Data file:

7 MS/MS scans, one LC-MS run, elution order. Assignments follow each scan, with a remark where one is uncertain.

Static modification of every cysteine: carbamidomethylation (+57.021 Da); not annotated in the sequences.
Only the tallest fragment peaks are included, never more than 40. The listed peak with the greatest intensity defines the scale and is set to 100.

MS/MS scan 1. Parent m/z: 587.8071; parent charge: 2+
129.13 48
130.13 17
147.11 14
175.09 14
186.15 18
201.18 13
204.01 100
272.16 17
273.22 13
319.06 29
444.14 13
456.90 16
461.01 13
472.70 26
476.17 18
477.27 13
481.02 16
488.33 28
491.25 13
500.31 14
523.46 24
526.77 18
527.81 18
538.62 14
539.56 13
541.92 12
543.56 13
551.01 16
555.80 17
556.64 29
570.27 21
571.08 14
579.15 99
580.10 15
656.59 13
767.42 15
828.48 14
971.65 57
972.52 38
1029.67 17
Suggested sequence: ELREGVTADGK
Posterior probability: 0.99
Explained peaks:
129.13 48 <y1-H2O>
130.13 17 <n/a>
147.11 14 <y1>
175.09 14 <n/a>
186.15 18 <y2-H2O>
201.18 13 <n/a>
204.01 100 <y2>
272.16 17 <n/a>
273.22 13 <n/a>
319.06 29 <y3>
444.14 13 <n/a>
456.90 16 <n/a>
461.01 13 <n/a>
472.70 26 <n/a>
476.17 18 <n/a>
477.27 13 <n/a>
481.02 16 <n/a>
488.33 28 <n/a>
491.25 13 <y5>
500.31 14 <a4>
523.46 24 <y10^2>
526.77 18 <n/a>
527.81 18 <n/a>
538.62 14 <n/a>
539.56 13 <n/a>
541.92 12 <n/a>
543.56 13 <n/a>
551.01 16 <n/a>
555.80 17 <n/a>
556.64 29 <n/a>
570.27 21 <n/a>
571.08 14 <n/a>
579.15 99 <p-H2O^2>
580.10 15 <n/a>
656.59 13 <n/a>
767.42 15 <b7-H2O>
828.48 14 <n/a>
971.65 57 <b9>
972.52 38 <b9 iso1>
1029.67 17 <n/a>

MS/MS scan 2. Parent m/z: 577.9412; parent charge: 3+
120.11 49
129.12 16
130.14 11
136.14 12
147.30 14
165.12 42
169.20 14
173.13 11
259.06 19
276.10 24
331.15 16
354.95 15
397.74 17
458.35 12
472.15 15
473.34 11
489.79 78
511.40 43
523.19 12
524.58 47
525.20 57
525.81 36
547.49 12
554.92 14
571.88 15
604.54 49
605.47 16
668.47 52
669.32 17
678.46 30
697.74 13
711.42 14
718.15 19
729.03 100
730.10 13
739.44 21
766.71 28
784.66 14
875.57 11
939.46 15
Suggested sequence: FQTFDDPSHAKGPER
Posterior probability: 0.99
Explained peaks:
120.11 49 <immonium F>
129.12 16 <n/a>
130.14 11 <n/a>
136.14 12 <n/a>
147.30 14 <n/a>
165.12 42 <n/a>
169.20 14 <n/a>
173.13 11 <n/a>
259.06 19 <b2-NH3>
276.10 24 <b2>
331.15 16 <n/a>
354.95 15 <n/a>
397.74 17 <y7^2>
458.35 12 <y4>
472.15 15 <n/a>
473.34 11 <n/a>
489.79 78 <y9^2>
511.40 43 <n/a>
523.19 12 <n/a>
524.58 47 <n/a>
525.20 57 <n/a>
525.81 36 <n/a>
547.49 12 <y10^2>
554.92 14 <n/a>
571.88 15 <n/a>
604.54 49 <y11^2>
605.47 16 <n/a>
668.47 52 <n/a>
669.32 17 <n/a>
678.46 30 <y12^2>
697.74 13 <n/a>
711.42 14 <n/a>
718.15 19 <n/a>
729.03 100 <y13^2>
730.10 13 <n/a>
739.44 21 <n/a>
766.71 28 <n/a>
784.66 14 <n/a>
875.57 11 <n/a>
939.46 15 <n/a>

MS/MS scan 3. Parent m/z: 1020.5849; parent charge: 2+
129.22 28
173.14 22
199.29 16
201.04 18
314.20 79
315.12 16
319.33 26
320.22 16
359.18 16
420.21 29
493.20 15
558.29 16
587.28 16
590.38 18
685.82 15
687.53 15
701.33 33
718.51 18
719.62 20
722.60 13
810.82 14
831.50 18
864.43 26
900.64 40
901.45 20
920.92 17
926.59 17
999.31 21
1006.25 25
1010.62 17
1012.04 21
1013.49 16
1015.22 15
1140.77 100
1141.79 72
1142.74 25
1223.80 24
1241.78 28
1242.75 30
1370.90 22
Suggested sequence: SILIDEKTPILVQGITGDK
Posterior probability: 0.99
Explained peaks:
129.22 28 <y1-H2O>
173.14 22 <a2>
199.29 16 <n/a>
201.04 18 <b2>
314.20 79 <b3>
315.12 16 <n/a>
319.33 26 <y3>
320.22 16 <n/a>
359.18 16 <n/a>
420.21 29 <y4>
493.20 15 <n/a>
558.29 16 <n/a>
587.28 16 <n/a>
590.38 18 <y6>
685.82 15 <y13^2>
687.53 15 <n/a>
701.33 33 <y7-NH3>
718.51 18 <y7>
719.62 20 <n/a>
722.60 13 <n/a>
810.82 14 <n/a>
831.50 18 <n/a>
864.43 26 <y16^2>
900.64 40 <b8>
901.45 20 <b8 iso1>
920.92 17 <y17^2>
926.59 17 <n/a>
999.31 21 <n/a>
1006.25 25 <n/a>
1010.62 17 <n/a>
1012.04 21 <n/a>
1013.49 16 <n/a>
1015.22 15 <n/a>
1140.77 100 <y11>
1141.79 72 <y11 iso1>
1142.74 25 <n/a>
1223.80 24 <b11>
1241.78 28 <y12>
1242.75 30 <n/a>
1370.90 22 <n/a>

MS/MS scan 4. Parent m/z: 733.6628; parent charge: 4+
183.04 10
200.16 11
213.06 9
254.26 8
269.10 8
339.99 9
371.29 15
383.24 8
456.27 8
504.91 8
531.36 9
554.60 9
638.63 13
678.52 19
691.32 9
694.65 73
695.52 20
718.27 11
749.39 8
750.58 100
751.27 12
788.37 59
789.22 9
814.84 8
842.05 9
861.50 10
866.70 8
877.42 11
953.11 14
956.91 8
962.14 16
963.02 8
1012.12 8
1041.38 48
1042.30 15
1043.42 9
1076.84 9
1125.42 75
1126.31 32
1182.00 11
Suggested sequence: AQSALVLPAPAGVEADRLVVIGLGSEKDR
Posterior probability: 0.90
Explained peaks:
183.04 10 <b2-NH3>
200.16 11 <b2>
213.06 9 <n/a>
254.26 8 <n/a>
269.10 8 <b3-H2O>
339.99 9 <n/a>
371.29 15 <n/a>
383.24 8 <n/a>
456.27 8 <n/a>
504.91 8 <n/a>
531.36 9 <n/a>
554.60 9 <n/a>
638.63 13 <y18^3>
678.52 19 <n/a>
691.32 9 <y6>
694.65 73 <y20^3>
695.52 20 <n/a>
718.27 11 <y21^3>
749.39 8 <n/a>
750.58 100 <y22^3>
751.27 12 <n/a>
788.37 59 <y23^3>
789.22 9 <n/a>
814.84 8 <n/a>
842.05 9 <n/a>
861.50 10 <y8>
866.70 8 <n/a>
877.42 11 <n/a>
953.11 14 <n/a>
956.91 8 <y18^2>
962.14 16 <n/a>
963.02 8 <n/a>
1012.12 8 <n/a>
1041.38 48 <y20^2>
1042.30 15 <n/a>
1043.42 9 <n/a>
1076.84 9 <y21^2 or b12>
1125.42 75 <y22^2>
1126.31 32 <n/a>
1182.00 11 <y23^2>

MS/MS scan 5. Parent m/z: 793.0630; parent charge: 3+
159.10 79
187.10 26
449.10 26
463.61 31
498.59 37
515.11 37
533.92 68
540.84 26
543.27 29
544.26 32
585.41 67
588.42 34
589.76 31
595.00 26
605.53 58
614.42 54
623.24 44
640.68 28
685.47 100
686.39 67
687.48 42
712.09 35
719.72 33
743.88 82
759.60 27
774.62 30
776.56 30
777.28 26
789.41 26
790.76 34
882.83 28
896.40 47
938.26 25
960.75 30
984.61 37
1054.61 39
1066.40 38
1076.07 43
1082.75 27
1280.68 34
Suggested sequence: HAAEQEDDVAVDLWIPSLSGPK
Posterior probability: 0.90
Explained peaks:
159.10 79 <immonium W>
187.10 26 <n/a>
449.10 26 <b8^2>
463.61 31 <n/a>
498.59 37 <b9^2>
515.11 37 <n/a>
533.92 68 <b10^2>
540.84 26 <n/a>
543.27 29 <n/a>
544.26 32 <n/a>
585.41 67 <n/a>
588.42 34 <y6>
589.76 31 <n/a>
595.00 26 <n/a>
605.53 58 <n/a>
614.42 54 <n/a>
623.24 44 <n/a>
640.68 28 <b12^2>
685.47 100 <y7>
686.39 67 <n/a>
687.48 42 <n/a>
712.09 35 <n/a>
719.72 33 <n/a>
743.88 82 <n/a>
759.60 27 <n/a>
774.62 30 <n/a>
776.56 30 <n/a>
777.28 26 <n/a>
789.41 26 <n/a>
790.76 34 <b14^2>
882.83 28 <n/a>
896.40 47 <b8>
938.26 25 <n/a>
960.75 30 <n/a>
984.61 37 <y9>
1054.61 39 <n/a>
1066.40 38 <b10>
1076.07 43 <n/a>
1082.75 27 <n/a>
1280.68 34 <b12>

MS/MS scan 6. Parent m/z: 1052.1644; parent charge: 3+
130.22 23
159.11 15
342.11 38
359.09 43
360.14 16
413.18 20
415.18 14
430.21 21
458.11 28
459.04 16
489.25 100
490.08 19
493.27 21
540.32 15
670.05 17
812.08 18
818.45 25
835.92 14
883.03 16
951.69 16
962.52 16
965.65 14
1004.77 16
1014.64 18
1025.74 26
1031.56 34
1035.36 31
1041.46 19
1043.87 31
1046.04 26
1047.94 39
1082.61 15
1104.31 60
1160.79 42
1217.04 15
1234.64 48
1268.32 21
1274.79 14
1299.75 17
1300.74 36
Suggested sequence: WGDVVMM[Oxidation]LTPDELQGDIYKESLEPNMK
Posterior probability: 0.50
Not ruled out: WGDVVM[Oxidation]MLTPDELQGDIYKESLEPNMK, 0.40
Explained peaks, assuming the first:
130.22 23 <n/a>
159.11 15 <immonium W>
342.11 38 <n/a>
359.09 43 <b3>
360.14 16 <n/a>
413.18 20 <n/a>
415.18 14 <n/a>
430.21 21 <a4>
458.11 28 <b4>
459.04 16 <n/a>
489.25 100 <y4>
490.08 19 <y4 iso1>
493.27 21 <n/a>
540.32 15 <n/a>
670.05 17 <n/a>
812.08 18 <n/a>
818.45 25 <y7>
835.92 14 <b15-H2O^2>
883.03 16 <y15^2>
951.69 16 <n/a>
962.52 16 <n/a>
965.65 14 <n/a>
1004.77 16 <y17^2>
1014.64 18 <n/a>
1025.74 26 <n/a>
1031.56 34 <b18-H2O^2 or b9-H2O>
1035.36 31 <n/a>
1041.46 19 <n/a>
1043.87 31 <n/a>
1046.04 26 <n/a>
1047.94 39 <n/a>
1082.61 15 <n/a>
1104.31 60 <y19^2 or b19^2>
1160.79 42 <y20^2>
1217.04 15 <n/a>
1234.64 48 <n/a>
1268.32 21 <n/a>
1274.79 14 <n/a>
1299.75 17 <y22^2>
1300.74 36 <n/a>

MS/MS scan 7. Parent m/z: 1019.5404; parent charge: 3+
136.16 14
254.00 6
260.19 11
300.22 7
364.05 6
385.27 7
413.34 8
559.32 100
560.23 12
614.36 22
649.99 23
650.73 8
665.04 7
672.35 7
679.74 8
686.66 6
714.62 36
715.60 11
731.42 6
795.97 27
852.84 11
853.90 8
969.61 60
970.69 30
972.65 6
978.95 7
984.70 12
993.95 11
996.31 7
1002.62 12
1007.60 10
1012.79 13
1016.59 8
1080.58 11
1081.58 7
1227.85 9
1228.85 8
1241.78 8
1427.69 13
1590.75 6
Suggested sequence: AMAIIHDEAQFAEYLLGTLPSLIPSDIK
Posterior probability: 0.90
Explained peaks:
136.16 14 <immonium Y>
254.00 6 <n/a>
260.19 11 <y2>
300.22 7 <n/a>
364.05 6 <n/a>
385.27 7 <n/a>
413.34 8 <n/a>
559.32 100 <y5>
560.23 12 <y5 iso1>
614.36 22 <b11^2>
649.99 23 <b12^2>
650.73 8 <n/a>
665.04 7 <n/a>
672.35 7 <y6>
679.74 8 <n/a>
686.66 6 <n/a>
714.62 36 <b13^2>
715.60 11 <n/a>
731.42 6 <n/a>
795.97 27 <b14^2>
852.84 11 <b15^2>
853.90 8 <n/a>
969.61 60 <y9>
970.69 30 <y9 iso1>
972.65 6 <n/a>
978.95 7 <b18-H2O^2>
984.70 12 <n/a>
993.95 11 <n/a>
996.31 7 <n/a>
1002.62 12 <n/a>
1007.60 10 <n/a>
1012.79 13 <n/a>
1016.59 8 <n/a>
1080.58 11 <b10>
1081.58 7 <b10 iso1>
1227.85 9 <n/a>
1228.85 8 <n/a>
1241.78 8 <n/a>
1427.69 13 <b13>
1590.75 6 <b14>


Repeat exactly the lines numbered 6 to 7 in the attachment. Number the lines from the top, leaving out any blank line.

130.13 17
147.11 14